It’s embarrassing when you have to admit that you’ve never seen a movie like Sansho the Bailiff. At least, it is for a film critic. There’s an unspoken understanding that film critics have seen every classic movie ever made, but that’s a lie. If you’re doing this professionally you have a certain obligation to have seen at least “most” of them, but there are so many films of note, within one critics’ circle or another, that catching up with every single one of them is pretty difficult, particularly when you have to watch every new movie that comes out as well. So a few of these bad boys slip through the cracks, but that’s okay. That’s what the Criterion Collection is for.
The Criterion Collection is a rather saintly organization that puts out films that, love ‘em or hate ‘em, have an important place in the cinema landscape. You feel like you need to know more about movies? Watch any Criterion DVD or Blu-ray you can find (or Laser Disc, if can still actually play those). The majority of their releases come complete with special features from filmmakers, historians and other individuals of note who want to take you by the hand and explain the greater significance of each movie. Sansho the Bailiff is no exception. I knew next to nothing going into the film, other than its impressive reputation, and a vague sense – from the judicial slant of the title as well as the cover, which features the silhouetted figure holding a sword – that it was a samurai movie. That last part was way off base.
Sansho the Bailiff is actually a rich and depressing drama about the family of a feudal Japanese governor, who are exiled after their patriarch dares to prioritize the plight of the poor over the rich ruling class. It is on this journey that Tamaki (Kinuyo Tanaka) and her children, Zushio and Anju, are kidnapped and sold into, for Tamaki, prostitution, and for the two young children, slavery. Zushio and Anju become the property of Sansho the Bailiff (actually, “Sansho the Steward” is probably a less misleading translation), who treats his slaves like cattle, branding them and caring little about whether they live or die, so long as they serve their purpose. Zushio and Anju grow up into actors Yoshiaki Hanayagi and Kyôko Kagawa, but Sansho’s oppression drives out the goodness of Zushio’s father’s teachings. Unlike his sister, Zushio succumbs to Sansho’s indoctrination and casually assists in his fellow slaves’ torture. But when the opportunity to escape arises, it’s Zushio who falls into a series of circumstances that test film’s competing philosophies of apathetic practicality vs. absolute mercy.
Sansho the Bailiff has a “message,” and when looked at objectively, it’s a pretty obvious one. Being good to people is good, and being bad to people is bad. But director Kenji Mizoguchi (Ugetsu) is careful to frame the events of the film as a fable, taking place in "medieval times when Japan had not yet emerged from the Dark Ages and mankind had yet to awaken as human beings,” according to the opening title scrawl. Sansho the Bailiff is no familiar tale of man’s cruelty to man, it is actually the very first tale of mercy, demonstrating the impossible road to common decency, taken by heroes who stood alone against a world of sadistic self-indulgence. It takes place in an era where being merciful was a radical political notion, and where the world was specifically structured to destroy anyone who valued goodness above just going with the flow.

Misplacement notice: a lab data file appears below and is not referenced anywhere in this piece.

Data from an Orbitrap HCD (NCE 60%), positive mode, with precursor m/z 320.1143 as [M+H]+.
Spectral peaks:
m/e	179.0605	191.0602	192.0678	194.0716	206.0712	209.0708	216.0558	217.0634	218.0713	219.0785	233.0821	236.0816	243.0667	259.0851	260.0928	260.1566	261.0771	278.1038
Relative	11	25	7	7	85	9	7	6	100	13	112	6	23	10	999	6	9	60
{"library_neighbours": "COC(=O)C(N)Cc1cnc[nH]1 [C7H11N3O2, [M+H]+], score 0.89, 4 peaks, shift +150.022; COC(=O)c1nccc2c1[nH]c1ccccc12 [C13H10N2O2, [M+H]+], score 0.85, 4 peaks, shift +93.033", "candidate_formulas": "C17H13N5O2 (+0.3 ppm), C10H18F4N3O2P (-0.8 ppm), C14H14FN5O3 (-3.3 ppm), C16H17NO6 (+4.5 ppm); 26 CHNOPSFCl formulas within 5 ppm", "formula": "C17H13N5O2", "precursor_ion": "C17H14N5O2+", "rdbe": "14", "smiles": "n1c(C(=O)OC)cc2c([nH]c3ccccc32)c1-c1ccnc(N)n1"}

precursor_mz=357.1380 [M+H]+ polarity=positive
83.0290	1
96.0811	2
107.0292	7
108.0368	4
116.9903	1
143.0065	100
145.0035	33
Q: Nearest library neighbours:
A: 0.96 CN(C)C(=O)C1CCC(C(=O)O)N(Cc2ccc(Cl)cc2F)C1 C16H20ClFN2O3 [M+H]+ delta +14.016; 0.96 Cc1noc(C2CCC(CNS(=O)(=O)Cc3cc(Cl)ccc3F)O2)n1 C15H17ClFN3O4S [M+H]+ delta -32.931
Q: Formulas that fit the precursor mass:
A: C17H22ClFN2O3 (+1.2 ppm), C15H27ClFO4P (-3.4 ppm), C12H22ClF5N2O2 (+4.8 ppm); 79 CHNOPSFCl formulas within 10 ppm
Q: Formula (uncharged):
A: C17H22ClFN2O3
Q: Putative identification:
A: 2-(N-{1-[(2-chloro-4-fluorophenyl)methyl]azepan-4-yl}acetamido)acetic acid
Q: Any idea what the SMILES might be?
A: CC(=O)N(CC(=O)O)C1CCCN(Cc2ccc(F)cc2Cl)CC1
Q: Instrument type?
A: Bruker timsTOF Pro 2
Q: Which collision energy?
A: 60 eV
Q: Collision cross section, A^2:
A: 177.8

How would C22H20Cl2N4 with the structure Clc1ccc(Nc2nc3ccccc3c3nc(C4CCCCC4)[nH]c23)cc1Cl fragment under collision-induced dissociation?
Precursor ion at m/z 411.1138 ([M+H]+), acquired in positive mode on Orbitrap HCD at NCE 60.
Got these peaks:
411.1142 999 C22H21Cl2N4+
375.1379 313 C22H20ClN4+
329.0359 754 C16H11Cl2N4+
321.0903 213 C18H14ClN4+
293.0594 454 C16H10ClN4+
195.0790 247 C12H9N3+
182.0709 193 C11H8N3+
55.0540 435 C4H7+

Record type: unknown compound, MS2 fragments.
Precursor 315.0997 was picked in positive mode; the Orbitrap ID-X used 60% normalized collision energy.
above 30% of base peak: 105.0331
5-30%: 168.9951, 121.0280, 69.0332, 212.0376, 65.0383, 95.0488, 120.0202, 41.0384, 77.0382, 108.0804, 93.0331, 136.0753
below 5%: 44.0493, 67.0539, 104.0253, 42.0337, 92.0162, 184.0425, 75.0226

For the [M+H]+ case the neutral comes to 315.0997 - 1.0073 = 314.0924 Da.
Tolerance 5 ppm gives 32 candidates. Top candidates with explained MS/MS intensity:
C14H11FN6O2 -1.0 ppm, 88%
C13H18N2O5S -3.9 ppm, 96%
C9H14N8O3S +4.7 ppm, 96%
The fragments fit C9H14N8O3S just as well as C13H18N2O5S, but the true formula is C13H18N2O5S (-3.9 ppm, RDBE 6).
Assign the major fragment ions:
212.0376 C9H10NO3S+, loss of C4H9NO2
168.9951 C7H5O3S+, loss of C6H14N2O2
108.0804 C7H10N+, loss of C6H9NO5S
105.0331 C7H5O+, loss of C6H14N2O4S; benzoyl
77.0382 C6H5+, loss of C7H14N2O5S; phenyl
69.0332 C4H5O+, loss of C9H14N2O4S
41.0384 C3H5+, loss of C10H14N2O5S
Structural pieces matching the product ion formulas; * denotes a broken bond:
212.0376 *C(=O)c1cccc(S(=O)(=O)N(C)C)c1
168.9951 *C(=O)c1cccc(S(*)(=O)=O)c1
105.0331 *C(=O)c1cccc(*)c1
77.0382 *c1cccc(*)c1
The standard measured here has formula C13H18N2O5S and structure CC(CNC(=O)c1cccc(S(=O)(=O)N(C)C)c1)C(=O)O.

It is also – and this is very important – and immensely moving film on any traditional level. The oppression of the good, who then journey through Hell to come out with some tiny semblance of victory (very, very tiny, in Sansho the Bailiff), is one of the great dramatic cruxes of storytelling. Where Sansho the Bailiff feels particularly daring is in its refusal to provide the ultimate catharsis, unlike other classic martyr allegories like Mr. Smith Goes to Washington or even On the Waterfront. The conclusion of Kenji Mizoguchi’s opus is one of the most emotional and heartbreaking on record, and while it allows for some semblance of satisfaction, it never claims that its heroes were successful in changing the world.
Sansho the Bailiff looks incredible on Blu-ray – the standard for Criterion releases – and comes armed with multiple extras explaining the film’s artistic value and historical context. Previously recorded interviews with the film’s co-star, Kyôko Kagawa, the first assistant director Tokuzo Tanaka and film critic Tadao Sato reveal stories of the production and the significance of director Kenji Mizoguchi, and Japanese literature scholar Jeffrey Angles contributes a detailed audio commentary track explaining the film’s historical context and artistic ambitions. Sansho the Bailiff on Blu-ray also includes an essay by Mark Le Fanu, and two different versions of the original story on which the film was based, including Ogai Mori’s Sansho the Steward and an earlier interpretation based upon its oral history.
Sansho the Bailiff is a striking examination of the enduring battle between sympathy and apathy, and Kenji Mizoguchi’s elegant direction and rich melodrama keeps the film vital nearly 60 years after its original release. Criterion strikes again with another top notch release.